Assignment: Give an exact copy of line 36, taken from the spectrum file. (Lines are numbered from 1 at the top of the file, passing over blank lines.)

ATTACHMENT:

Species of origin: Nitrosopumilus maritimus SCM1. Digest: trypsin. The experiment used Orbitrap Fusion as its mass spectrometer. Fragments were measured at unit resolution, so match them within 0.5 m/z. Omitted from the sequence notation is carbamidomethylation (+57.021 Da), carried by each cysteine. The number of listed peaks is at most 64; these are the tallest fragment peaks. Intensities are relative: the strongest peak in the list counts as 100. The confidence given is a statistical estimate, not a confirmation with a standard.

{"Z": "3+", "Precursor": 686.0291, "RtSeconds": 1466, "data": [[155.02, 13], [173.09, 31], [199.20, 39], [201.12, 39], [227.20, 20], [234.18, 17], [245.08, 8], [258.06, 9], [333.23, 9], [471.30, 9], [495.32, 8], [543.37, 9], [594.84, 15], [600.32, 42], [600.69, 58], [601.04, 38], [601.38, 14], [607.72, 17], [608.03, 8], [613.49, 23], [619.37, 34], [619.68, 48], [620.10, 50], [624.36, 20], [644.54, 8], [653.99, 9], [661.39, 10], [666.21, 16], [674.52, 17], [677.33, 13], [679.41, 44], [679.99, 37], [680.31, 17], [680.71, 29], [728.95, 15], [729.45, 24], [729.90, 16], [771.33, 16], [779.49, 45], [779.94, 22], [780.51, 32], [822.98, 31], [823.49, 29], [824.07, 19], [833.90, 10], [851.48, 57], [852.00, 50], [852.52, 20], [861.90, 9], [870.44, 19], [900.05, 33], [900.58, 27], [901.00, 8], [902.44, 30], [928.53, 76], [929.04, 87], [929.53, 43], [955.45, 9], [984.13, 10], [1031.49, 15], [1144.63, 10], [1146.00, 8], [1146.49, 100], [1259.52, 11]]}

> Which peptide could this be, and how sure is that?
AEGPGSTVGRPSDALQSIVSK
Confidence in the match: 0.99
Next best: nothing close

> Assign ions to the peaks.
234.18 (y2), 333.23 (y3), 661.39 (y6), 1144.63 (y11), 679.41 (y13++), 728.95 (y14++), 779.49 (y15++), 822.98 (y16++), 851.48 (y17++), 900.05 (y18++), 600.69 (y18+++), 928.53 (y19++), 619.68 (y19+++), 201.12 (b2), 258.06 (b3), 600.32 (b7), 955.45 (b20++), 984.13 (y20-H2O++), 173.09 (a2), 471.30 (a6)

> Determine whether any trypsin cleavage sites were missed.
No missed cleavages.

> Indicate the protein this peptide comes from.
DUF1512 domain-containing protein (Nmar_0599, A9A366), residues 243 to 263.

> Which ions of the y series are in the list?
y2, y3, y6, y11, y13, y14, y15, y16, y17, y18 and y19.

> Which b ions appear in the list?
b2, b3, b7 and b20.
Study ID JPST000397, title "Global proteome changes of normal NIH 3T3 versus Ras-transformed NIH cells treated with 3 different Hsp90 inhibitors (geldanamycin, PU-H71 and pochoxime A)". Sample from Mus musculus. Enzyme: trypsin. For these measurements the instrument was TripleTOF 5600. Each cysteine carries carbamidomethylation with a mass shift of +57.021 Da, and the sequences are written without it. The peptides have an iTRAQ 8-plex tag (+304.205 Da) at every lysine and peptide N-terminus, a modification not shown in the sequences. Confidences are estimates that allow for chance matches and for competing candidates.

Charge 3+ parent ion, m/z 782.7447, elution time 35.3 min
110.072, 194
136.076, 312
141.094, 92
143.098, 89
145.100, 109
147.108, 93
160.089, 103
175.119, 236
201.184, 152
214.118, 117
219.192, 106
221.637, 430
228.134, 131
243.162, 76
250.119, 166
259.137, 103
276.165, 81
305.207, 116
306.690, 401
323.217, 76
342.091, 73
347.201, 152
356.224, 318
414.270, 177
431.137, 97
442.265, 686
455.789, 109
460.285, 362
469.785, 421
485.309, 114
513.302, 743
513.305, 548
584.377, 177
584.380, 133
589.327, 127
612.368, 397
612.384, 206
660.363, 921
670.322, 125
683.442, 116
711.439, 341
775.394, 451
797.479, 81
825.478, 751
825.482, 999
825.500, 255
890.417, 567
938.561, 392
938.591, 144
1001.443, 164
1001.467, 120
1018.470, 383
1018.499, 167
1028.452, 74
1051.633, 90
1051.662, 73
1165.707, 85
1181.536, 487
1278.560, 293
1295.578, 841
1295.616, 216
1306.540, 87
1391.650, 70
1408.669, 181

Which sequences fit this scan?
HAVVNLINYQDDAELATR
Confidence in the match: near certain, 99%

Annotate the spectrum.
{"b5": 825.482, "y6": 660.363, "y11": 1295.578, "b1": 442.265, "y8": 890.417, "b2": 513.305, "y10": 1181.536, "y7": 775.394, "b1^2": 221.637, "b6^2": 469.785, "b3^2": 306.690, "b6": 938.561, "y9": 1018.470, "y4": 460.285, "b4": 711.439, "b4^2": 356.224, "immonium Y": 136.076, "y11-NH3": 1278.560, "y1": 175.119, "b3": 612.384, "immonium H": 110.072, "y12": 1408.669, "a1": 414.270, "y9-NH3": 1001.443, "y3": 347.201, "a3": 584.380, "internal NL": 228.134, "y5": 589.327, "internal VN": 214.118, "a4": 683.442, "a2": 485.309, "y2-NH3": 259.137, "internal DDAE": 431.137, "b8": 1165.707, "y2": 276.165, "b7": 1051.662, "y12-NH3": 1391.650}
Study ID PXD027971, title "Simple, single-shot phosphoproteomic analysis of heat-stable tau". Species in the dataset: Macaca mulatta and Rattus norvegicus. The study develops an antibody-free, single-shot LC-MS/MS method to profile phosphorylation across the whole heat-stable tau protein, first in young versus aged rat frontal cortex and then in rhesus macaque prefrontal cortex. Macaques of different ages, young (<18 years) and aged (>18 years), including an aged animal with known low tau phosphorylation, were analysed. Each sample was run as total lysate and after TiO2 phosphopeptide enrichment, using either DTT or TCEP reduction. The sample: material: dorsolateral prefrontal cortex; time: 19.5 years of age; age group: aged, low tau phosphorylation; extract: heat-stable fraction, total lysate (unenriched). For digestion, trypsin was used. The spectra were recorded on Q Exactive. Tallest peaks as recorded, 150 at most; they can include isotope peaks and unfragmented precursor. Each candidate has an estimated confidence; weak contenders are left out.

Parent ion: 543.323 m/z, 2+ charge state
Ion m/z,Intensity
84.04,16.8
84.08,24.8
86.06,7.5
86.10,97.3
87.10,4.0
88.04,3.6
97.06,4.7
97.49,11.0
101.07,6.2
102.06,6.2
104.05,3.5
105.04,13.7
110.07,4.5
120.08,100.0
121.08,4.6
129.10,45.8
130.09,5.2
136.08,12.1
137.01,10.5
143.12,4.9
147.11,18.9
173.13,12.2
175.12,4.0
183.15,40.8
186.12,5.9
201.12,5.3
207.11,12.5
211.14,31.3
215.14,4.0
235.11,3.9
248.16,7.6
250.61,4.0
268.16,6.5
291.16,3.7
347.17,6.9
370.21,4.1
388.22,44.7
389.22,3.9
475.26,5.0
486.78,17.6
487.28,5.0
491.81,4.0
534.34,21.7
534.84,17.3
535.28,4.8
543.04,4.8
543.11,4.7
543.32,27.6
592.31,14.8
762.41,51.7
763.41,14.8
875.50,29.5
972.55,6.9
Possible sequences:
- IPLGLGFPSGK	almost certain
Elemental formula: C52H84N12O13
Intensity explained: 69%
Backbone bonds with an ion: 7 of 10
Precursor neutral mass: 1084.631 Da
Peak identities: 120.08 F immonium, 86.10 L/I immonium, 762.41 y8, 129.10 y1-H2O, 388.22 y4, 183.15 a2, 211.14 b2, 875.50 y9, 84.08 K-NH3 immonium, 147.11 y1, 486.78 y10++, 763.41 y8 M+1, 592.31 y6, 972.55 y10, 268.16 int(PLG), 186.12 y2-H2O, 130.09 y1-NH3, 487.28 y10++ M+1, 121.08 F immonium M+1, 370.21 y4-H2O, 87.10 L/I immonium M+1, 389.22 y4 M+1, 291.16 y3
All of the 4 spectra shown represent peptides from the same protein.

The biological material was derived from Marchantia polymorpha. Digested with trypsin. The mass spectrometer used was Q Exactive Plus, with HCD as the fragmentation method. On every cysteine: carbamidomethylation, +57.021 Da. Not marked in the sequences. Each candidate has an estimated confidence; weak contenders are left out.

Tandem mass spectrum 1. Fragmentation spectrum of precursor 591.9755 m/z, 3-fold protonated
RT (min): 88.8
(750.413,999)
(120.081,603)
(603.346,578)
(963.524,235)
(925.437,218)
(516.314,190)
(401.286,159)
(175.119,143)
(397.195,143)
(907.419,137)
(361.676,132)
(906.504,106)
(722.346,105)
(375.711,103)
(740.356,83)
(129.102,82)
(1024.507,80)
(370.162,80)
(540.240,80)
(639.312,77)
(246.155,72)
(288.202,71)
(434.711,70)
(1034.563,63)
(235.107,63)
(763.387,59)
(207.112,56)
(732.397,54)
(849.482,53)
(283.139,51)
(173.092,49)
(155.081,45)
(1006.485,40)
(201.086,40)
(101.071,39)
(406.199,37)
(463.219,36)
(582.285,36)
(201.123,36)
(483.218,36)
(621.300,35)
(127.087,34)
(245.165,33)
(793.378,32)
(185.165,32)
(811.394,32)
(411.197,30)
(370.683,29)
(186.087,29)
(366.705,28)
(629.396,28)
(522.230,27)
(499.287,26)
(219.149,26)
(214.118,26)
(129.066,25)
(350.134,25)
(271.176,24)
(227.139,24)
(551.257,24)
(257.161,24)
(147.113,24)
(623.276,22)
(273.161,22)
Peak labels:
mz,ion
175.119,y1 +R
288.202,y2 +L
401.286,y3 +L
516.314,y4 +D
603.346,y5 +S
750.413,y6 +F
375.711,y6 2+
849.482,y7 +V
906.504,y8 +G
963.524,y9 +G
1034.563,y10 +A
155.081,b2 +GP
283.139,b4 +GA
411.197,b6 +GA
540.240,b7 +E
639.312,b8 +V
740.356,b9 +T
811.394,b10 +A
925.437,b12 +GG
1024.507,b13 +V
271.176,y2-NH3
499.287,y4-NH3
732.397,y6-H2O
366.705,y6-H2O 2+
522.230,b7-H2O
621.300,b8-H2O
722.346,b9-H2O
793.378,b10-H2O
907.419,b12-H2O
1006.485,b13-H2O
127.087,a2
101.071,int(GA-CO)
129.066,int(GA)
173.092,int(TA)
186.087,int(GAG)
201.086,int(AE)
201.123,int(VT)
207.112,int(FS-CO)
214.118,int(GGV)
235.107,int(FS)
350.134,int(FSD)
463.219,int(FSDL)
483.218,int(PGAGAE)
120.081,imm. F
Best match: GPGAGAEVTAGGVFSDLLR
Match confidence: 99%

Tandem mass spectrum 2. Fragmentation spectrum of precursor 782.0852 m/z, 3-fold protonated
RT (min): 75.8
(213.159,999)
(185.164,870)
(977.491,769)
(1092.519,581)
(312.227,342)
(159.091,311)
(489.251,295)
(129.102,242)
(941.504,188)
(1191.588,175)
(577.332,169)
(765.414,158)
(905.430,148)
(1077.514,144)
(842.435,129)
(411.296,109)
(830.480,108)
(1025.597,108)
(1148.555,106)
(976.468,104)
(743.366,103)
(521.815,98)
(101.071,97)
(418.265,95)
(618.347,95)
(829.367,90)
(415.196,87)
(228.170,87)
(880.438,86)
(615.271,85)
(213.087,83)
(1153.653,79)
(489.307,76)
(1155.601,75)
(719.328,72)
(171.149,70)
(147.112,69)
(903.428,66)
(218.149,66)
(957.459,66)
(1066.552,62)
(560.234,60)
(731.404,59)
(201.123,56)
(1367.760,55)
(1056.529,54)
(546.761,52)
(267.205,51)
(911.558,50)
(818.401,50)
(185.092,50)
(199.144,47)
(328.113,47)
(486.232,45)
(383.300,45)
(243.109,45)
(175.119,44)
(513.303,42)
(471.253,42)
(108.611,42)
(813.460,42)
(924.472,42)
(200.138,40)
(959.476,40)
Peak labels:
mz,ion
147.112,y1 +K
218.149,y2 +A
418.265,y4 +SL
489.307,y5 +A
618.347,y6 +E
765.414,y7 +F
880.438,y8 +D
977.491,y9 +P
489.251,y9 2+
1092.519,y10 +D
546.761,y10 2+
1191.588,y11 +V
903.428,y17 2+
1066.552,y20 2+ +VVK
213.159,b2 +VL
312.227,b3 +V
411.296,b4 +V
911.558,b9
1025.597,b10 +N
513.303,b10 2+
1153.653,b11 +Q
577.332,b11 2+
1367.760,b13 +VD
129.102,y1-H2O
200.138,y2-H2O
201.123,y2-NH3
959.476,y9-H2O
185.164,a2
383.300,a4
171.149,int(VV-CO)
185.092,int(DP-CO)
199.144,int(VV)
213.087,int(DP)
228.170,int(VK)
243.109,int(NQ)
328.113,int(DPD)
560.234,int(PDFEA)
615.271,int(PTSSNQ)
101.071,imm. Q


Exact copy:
305.207, 116